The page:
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The Michigan Agriculture Environmental Assurance Program (MAEAP) is a holistic approach to environmental protection. It helps farmers evaluate their entire operation, regardless of size or commodity, and make sustainable management decisions balancing society’s needs, the environment, and economics. MAEAP is a partnership effort that aims to protect natural resources and build positive communities by working with farmers on environmentally responsible agricultural production practices.
To become MAEAP verified, farmers must complete three comprehensive steps: educational seminars, an on-farm risk assessment, and development and implementation of an action plan addressing potential environmental risks. The Michigan Department of Agriculture and Rural Development (MDARD) conducts an on-farm inspection to verify program requirements related to applicable state and federal environmental regulations, including the Generally Accepted Agricultural and Management Practices (GAAMPs). MAEAP benefits Michigan by helping to protect the Great Lakes by using proven scientific standards to improve air, water, and soil quality. Annual phosphorus reduction through MAEAP is over 340,451 pounds per year which is enough to grow almost 85,104 tons of algae in lakes and streams. Farming is an environmentally intense practice and the MAEAP-verification process ensures farmers are making choices that balance production and environmental demands. The measures aimed at protecting air, soil, water, and other environmental factors mean that MAEAP-verified farmers are committed to utilizing farming practices that protect Michigan’s natural resources.
The Michigan Agriculture Environmental Assurance Program (MAEAP) is an innovative, proactive program that assists farms of all sizes and all commodities voluntarily prevent or minimize agricultural pollution risks. MAEAP is a collaborative effort of farmers, Michigan Department of Agriculture and Rural Development, Michigan Farm Bureau, commodity organizations, universities, conservation districts, conservation groups and state and federal agencies. MAEAP teaches farmers how to identify and prevent environmental risks and work to comply with state and federal environmental regulations. Farmers who successfully complete the three phases of a MAEAP system (Farmstead, Cropping or Livestock) are rewarded by becoming verified in that system.
What Did We Do?
To become MAEAP-verified, farmers must complete three comprehensive steps: educational seminars, a thorough on-farm risk assessment, and development and implementation of an action plan addressing potential environmental risks. The Michigan Department of Agriculture and Rural Development (MDARD) conducts an on-farm inspection to verify program requirements related to applicable state and federal environmental regulations, including the Generally Accepted Agricultural Management Practices. To retain MAEAP verification, a farm must repeat all three steps including MDARD inspection every three years.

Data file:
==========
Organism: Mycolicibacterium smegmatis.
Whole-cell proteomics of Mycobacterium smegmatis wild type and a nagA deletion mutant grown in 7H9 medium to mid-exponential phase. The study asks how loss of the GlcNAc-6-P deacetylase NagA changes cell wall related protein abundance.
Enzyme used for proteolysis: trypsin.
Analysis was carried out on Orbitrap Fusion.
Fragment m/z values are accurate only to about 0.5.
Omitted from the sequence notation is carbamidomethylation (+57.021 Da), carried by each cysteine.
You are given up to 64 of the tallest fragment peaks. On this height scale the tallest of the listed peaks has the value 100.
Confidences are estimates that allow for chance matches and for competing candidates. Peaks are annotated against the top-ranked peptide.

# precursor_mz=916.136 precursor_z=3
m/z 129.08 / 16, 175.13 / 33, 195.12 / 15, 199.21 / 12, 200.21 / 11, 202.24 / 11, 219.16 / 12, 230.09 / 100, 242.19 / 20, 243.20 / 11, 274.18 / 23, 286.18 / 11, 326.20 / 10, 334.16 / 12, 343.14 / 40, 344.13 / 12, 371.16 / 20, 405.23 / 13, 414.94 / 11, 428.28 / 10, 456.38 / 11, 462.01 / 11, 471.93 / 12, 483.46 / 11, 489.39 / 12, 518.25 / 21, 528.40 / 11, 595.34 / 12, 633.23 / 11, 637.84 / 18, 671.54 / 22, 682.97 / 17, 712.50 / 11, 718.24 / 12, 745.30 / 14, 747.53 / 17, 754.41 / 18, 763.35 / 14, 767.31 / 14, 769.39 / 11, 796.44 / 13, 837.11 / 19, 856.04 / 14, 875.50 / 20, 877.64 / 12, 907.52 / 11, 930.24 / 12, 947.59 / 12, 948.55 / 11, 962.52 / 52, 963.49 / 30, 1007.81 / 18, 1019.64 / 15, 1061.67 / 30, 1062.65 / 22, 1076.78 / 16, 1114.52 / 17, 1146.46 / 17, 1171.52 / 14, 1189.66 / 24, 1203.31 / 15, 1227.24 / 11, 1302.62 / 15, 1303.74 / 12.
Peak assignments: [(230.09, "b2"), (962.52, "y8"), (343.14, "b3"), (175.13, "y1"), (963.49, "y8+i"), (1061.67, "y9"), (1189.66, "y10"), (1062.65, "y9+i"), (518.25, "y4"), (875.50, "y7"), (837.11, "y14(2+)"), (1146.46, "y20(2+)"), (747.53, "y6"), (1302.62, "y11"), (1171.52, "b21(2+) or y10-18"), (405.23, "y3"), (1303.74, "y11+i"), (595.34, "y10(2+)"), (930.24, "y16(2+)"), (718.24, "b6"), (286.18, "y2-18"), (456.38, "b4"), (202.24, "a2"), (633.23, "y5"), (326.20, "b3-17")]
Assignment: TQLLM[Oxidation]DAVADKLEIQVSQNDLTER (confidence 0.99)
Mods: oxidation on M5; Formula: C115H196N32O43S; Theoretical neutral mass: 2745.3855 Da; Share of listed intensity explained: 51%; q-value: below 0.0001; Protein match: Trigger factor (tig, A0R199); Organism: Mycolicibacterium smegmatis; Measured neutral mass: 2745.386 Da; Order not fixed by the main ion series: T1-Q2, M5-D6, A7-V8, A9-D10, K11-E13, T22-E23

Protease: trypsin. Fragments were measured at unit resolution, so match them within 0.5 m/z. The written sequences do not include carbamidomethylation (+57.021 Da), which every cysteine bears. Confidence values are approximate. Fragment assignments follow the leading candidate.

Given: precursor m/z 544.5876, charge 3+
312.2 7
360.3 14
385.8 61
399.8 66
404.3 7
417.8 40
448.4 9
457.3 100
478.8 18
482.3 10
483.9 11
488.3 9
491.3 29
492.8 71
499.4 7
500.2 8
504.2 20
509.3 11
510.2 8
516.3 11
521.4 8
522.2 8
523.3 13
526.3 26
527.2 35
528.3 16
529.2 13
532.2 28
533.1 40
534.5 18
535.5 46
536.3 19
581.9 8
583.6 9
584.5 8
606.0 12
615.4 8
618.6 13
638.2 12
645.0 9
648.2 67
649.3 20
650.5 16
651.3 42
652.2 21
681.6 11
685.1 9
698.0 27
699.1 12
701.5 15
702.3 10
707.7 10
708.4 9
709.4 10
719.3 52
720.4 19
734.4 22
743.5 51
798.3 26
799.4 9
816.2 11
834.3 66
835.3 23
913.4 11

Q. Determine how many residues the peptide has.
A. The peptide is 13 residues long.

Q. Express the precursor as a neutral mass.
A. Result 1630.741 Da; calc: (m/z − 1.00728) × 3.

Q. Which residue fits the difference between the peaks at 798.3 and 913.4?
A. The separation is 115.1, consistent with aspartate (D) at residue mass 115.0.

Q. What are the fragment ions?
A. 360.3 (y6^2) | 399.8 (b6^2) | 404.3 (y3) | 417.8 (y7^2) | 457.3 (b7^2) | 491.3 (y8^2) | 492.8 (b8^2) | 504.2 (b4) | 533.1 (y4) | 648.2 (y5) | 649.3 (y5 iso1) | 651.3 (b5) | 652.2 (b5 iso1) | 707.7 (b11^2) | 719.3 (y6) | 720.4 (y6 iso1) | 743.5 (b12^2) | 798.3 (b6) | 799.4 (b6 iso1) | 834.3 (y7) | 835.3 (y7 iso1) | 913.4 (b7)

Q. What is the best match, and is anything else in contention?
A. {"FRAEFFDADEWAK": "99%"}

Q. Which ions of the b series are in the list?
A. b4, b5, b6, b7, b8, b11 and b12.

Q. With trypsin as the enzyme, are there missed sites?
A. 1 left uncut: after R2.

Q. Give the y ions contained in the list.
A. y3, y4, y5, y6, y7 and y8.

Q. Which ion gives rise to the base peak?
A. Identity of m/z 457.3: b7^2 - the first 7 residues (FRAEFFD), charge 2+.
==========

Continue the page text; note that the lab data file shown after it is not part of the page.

Local MAEAP farm verified in the Cropping System
What Have We Learned?
The MAEAP program is positively influencing Michigan producers and the agriculture industry. Annually, an average of 5,000 Michigan farmers attend an educational session geared toward environmental stewardship and MAEAP verification. To date, over 10,000 farms are participating with over 1,500 MAEAP verifications. On a yearly basis, over $1.2 million is spent for practice implementation by producers working towards MAEAP verification. In 2012; the sediment reduced on MAEAP-verified farms could have filled 28,642 dump trucks (10 yards each), the phosphorus reduced on MAEAP farms could have grown 138,056 tons of algae in surface waters, and the nitrogen reduced on MAEAP farms could have grown 45,515 tons of algae in surface waters.
An example of the partnership between MAEAP and Michigan Farm Bureau
Michigan Governor Rick Snyder has taken a vested interest in the value of the MAEAP program. In March of 2011, Governor Snyder signed Public Acts 1 and 2 which codify MAEAP into law. This provides incentives and structure for the MAEAP program. It is a goal of Governor Snyder’s to have 5,000 farms MAEAP-verified by 2015. Most importantly, through forward thinking MAEAP strives to connect farms and communities, ensure emergency preparedness and protect natural resources.
Jan Wilford, Program Manager, Michigan Department of Agriculture & Rural Development – Environmental Stewardship Division, firstname.lastname@example.org
Shelby Bollwahn, MAEAP Technician – Hillsdale Conservation District
www.maeap.org – MAEAP Website
http://michigan.gov/mdard/0,4610,7-125-1567_1599_25432—,00.html – MDARD MAEAP Website
http://www.facebook.com/mimaeap – MAEAP Facebook Page
MDARD MAEAP Program Office Communications Department
Michigan Farm Bureau
Michigan Association of Conservation Districts
Hillsdale County Farm Bureau
Hillsdale Conservation District
Handout version of the poster (8.5 x 11; pdf format)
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